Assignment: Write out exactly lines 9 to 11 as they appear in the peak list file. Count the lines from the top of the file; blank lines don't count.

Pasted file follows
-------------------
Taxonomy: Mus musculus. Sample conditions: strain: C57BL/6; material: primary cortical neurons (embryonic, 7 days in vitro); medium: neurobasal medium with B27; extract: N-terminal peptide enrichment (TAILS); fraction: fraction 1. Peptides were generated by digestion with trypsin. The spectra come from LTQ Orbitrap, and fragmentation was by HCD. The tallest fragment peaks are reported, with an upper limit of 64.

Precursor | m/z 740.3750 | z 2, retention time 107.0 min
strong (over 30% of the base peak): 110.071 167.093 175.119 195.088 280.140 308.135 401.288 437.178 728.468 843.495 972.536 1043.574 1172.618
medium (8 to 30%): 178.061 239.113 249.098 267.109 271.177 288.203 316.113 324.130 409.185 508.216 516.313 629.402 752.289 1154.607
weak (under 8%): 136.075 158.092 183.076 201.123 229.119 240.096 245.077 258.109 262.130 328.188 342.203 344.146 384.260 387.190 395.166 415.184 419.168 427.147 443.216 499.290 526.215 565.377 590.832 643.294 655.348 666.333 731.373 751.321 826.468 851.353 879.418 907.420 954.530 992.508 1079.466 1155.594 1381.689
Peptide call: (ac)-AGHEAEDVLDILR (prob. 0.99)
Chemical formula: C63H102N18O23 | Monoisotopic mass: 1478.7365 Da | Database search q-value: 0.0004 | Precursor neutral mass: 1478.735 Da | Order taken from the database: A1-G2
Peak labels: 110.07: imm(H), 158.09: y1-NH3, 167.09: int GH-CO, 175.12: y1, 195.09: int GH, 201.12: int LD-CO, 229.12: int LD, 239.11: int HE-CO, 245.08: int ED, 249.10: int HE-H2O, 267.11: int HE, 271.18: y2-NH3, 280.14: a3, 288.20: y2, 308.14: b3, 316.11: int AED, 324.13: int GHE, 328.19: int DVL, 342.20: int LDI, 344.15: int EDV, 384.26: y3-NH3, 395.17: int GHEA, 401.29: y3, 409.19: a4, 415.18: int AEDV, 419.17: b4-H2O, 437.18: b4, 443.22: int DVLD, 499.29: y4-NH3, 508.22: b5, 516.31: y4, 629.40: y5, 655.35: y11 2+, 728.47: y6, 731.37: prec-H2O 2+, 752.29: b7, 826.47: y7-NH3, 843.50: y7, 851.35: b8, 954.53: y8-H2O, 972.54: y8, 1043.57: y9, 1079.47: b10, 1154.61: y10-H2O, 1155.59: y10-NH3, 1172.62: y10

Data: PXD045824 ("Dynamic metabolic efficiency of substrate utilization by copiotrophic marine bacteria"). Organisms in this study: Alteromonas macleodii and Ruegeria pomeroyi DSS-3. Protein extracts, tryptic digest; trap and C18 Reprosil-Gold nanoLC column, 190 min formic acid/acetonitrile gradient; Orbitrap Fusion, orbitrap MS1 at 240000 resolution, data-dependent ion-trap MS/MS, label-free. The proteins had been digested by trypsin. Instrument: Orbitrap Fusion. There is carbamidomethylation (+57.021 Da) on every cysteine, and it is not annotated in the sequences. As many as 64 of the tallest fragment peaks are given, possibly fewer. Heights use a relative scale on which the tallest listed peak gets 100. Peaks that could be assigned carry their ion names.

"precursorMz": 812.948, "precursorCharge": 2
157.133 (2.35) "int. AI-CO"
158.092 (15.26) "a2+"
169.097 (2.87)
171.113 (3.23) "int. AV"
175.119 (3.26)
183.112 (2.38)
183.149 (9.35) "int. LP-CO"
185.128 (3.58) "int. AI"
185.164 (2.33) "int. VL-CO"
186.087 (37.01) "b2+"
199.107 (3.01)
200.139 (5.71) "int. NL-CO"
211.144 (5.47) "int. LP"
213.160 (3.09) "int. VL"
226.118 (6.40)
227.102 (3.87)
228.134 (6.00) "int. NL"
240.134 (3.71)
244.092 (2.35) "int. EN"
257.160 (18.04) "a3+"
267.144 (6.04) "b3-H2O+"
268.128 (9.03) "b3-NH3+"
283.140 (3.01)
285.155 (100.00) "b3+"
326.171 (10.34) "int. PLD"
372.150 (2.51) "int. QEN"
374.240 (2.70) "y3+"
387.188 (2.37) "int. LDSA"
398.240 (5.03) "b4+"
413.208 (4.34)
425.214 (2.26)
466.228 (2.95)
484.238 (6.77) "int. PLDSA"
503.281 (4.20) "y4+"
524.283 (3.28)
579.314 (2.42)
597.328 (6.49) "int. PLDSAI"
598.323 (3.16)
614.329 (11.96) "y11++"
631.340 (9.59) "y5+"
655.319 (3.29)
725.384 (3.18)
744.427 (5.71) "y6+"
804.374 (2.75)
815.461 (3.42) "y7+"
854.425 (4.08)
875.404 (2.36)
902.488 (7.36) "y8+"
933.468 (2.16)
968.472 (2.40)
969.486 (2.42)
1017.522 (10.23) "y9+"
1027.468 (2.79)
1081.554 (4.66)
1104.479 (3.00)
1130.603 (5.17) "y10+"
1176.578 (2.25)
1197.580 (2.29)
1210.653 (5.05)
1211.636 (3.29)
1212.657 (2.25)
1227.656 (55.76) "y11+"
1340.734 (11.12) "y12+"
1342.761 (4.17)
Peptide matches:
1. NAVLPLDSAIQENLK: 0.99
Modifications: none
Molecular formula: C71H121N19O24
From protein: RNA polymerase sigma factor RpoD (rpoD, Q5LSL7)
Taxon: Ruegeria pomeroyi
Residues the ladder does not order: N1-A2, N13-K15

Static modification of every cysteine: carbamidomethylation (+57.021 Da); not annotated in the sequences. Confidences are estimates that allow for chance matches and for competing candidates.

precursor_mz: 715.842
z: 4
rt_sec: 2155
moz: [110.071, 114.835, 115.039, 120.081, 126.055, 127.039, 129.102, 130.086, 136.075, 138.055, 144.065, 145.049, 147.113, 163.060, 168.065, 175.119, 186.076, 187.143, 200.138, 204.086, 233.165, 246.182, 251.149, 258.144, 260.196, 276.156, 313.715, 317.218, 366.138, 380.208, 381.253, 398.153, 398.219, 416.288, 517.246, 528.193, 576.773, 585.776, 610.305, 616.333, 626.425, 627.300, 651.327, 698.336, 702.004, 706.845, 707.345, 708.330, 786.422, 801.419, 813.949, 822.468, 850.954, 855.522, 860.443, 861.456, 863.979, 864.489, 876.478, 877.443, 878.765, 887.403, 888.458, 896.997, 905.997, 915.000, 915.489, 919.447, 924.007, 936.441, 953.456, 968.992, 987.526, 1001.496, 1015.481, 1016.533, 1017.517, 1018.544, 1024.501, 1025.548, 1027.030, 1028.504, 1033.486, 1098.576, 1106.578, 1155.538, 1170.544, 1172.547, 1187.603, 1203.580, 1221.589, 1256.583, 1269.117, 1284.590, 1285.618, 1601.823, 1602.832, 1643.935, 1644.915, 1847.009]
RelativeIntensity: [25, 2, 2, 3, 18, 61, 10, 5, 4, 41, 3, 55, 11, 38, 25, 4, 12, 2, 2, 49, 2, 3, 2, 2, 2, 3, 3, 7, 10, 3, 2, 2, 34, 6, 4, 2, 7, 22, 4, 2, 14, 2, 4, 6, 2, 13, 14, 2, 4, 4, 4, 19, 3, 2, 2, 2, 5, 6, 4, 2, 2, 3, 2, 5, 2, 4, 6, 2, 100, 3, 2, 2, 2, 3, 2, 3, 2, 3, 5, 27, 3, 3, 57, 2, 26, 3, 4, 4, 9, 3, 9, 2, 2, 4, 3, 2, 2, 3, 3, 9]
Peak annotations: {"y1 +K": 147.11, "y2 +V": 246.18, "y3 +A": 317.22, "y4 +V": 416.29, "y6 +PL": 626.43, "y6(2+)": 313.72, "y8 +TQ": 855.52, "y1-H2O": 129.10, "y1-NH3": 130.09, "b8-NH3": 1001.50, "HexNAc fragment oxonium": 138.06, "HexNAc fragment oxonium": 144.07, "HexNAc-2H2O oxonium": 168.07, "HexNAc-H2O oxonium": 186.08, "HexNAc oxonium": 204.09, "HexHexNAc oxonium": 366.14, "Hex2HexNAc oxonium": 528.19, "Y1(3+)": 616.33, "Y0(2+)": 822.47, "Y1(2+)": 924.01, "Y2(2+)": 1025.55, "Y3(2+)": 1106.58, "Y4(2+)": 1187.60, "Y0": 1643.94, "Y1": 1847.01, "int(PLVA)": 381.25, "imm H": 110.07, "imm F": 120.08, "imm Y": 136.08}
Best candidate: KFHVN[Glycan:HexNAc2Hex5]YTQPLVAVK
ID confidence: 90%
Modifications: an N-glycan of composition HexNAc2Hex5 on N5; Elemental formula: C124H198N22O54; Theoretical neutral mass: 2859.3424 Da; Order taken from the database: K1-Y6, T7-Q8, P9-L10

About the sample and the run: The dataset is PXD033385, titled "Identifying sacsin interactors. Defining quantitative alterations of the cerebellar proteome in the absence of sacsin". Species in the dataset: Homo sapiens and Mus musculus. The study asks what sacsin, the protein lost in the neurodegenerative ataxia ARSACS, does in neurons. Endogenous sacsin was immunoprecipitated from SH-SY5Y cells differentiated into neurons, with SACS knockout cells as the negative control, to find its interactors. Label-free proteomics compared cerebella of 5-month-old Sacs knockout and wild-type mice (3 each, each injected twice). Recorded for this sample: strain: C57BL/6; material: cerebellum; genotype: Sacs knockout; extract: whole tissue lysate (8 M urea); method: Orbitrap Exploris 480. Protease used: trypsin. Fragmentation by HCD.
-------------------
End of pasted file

Data: PXD045824 ("Dynamic metabolic efficiency of substrate utilization by copiotrophic marine bacteria"). Organisms in this study: Alteromonas macleodii and Ruegeria pomeroyi DSS-3. Protein extracts, tryptic digest; trap and C18 Reprosil-Gold nanoLC column, 190 min formic acid/acetonitrile gradient; Orbitrap Fusion, orbitrap MS1 at 240000 resolution, data-dependent ion-trap MS/MS, label-free. The proteins had been digested by trypsin. Instrument: Orbitrap Fusion. There is carbamidomethylation (+57.021 Da) on every cysteine, and it is not annotated in the sequences. As many as 64 of the tallest fragment peaks are given, possibly fewer. Heights use a relative scale on which the tallest listed peak gets 100. Peaks that could be assigned carry their ion names.

"precursorMz": 812.948, "precursorCharge": 2
157.133 (2.35) "int. AI-CO"